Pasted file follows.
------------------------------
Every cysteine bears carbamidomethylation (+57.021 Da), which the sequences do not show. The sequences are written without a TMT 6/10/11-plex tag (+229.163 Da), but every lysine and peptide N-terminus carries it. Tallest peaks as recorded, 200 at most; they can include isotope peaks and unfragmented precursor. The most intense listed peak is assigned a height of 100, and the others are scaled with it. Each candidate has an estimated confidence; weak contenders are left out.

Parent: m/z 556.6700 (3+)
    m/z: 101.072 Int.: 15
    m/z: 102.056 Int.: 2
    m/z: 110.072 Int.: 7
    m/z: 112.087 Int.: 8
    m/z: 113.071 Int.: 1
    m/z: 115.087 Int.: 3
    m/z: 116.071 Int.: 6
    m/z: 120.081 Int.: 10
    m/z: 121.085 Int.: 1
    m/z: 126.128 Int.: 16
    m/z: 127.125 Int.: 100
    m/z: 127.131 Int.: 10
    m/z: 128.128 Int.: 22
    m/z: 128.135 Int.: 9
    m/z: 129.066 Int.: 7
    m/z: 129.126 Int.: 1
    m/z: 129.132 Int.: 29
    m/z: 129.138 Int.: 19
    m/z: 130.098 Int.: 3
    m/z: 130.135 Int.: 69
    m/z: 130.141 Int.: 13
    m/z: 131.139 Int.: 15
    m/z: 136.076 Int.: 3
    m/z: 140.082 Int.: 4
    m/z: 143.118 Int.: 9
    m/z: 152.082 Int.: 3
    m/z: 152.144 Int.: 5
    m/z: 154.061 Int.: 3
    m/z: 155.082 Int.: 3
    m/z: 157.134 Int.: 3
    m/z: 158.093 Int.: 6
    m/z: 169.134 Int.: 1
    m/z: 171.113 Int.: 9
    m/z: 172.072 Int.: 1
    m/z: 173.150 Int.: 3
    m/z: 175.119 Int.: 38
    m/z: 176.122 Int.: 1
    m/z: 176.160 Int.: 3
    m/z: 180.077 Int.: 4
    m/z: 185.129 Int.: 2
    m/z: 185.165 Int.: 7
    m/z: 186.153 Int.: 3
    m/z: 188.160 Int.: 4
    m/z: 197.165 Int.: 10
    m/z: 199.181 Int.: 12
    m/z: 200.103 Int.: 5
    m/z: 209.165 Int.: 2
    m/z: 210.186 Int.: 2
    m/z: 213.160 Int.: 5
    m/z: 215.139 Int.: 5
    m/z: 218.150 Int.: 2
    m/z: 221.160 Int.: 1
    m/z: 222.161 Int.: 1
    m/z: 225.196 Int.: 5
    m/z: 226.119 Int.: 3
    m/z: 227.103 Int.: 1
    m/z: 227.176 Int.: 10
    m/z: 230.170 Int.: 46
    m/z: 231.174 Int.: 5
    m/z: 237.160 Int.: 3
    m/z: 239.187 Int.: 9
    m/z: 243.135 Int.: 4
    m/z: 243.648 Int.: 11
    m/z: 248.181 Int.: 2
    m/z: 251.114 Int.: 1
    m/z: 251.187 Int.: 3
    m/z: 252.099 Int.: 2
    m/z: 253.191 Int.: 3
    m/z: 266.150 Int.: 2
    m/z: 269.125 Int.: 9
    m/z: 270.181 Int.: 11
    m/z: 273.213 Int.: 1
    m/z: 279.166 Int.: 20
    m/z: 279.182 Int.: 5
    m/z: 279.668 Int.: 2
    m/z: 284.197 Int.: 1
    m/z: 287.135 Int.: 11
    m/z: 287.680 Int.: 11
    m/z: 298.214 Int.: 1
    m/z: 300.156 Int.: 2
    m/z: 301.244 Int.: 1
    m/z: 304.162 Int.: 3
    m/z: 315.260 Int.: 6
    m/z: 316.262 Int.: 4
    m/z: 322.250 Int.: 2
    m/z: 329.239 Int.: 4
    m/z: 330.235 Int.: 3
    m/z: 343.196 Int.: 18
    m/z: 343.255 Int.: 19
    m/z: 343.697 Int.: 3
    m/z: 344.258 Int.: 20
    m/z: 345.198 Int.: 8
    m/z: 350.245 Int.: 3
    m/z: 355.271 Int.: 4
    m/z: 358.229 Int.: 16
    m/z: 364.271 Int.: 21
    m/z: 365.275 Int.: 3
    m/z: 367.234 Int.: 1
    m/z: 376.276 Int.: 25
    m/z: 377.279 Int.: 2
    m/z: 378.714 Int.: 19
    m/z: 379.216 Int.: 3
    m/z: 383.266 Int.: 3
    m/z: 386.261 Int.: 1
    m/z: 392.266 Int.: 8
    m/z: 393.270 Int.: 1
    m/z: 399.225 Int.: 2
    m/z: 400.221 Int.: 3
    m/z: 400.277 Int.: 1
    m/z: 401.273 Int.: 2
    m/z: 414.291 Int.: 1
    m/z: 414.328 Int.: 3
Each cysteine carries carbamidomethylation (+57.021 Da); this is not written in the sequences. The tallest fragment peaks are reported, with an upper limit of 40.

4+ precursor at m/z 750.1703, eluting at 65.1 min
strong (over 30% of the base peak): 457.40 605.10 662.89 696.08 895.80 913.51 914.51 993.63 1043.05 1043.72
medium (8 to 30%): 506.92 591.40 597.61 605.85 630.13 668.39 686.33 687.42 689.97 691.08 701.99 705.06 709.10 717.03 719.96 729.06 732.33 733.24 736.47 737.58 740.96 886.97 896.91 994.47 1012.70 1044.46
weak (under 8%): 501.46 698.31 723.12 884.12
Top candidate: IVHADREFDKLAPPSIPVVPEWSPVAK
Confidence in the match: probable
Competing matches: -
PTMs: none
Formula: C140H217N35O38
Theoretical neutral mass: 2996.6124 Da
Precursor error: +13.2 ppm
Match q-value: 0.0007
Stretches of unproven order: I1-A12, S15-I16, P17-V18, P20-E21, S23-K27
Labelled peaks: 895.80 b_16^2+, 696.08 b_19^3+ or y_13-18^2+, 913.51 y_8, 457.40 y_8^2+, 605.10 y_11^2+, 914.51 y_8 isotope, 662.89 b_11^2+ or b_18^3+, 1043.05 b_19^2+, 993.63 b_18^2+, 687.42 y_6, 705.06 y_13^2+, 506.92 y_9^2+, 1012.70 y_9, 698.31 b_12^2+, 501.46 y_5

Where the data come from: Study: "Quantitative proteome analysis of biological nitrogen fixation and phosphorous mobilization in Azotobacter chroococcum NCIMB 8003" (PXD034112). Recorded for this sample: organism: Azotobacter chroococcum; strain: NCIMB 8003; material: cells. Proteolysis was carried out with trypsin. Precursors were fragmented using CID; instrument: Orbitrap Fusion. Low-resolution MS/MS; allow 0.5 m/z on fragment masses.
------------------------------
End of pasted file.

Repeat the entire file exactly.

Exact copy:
Every cysteine bears carbamidomethylation (+57.021 Da), which the sequences do not show. The sequences are written without a TMT 6/10/11-plex tag (+229.163 Da), but every lysine and peptide N-terminus carries it. Tallest peaks as recorded, 200 at most; they can include isotope peaks and unfragmented precursor. The most intense listed peak is assigned a height of 100, and the others are scaled with it. Each candidate has an estimated confidence; weak contenders are left out.

Parent: m/z 556.6700 (3+)
    m/z: 101.072 Int.: 15
    m/z: 102.056 Int.: 2
    m/z: 110.072 Int.: 7
    m/z: 112.087 Int.: 8
    m/z: 113.071 Int.: 1
    m/z: 115.087 Int.: 3
    m/z: 116.071 Int.: 6
    m/z: 120.081 Int.: 10
    m/z: 121.085 Int.: 1
    m/z: 126.128 Int.: 16
    m/z: 127.125 Int.: 100
    m/z: 127.131 Int.: 10
    m/z: 128.128 Int.: 22
    m/z: 128.135 Int.: 9
    m/z: 129.066 Int.: 7
    m/z: 129.126 Int.: 1
    m/z: 129.132 Int.: 29
    m/z: 129.138 Int.: 19
    m/z: 130.098 Int.: 3
    m/z: 130.135 Int.: 69
    m/z: 130.141 Int.: 13
    m/z: 131.139 Int.: 15
    m/z: 136.076 Int.: 3
    m/z: 140.082 Int.: 4
    m/z: 143.118 Int.: 9
    m/z: 152.082 Int.: 3
    m/z: 152.144 Int.: 5
    m/z: 154.061 Int.: 3
    m/z: 155.082 Int.: 3
    m/z: 157.134 Int.: 3
    m/z: 158.093 Int.: 6
    m/z: 169.134 Int.: 1
    m/z: 171.113 Int.: 9
    m/z: 172.072 Int.: 1
    m/z: 173.150 Int.: 3
    m/z: 175.119 Int.: 38
    m/z: 176.122 Int.: 1
    m/z: 176.160 Int.: 3
    m/z: 180.077 Int.: 4
    m/z: 185.129 Int.: 2
    m/z: 185.165 Int.: 7
    m/z: 186.153 Int.: 3
    m/z: 188.160 Int.: 4
    m/z: 197.165 Int.: 10
    m/z: 199.181 Int.: 12
    m/z: 200.103 Int.: 5
    m/z: 209.165 Int.: 2
    m/z: 210.186 Int.: 2
    m/z: 213.160 Int.: 5
    m/z: 215.139 Int.: 5
    m/z: 218.150 Int.: 2
    m/z: 221.160 Int.: 1
    m/z: 222.161 Int.: 1
    m/z: 225.196 Int.: 5
    m/z: 226.119 Int.: 3
    m/z: 227.103 Int.: 1
    m/z: 227.176 Int.: 10
    m/z: 230.170 Int.: 46
    m/z: 231.174 Int.: 5
    m/z: 237.160 Int.: 3
    m/z: 239.187 Int.: 9
    m/z: 243.135 Int.: 4
    m/z: 243.648 Int.: 11
    m/z: 248.181 Int.: 2
    m/z: 251.114 Int.: 1
    m/z: 251.187 Int.: 3
    m/z: 252.099 Int.: 2
    m/z: 253.191 Int.: 3
    m/z: 266.150 Int.: 2
    m/z: 269.125 Int.: 9
    m/z: 270.181 Int.: 11
    m/z: 273.213 Int.: 1
    m/z: 279.166 Int.: 20
    m/z: 279.182 Int.: 5
    m/z: 279.668 Int.: 2
    m/z: 284.197 Int.: 1
    m/z: 287.135 Int.: 11
    m/z: 287.680 Int.: 11
    m/z: 298.214 Int.: 1
    m/z: 300.156 Int.: 2
    m/z: 301.244 Int.: 1
    m/z: 304.162 Int.: 3
    m/z: 315.260 Int.: 6
    m/z: 316.262 Int.: 4
    m/z: 322.250 Int.: 2
    m/z: 329.239 Int.: 4
    m/z: 330.235 Int.: 3
    m/z: 343.196 Int.: 18
    m/z: 343.255 Int.: 19
    m/z: 343.697 Int.: 3
    m/z: 344.258 Int.: 20
    m/z: 345.198 Int.: 8
    m/z: 350.245 Int.: 3
    m/z: 355.271 Int.: 4
    m/z: 358.229 Int.: 16
    m/z: 364.271 Int.: 21
    m/z: 365.275 Int.: 3
    m/z: 367.234 Int.: 1
    m/z: 376.276 Int.: 25
    m/z: 377.279 Int.: 2
    m/z: 378.714 Int.: 19
    m/z: 379.216 Int.: 3
    m/z: 383.266 Int.: 3
    m/z: 386.261 Int.: 1
    m/z: 392.266 Int.: 8
    m/z: 393.270 Int.: 1
    m/z: 399.225 Int.: 2
    m/z: 400.221 Int.: 3
    m/z: 400.277 Int.: 1
    m/z: 401.273 Int.: 2
    m/z: 414.291 Int.: 1
    m/z: 414.328 Int.: 3
Each cysteine carries carbamidomethylation (+57.021 Da); this is not written in the sequences. The tallest fragment peaks are reported, with an upper limit of 40.

4+ precursor at m/z 750.1703, eluting at 65.1 min
strong (over 30% of the base peak): 457.40 605.10 662.89 696.08 895.80 913.51 914.51 993.63 1043.05 1043.72
medium (8 to 30%): 506.92 591.40 597.61 605.85 630.13 668.39 686.33 687.42 689.97 691.08 701.99 705.06 709.10 717.03 719.96 729.06 732.33 733.24 736.47 737.58 740.96 886.97 896.91 994.47 1012.70 1044.46
weak (under 8%): 501.46 698.31 723.12 884.12
Top candidate: IVHADREFDKLAPPSIPVVPEWSPVAK
Confidence in the match: probable
Competing matches: -
PTMs: none
Formula: C140H217N35O38
Theoretical neutral mass: 2996.6124 Da
Precursor error: +13.2 ppm
Match q-value: 0.0007
Stretches of unproven order: I1-A12, S15-I16, P17-V18, P20-E21, S23-K27
Labelled peaks: 895.80 b_16^2+, 696.08 b_19^3+ or y_13-18^2+, 913.51 y_8, 457.40 y_8^2+, 605.10 y_11^2+, 914.51 y_8 isotope, 662.89 b_11^2+ or b_18^3+, 1043.05 b_19^2+, 993.63 b_18^2+, 687.42 y_6, 705.06 y_13^2+, 506.92 y_9^2+, 1012.70 y_9, 698.31 b_12^2+, 501.46 y_5

Where the data come from: Study: "Quantitative proteome analysis of biological nitrogen fixation and phosphorous mobilization in Azotobacter chroococcum NCIMB 8003" (PXD034112). Recorded for this sample: organism: Azotobacter chroococcum; strain: NCIMB 8003; material: cells. Proteolysis was carried out with trypsin. Precursors were fragmented using CID; instrument: Orbitrap Fusion. Low-resolution MS/MS; allow 0.5 m/z on fragment masses.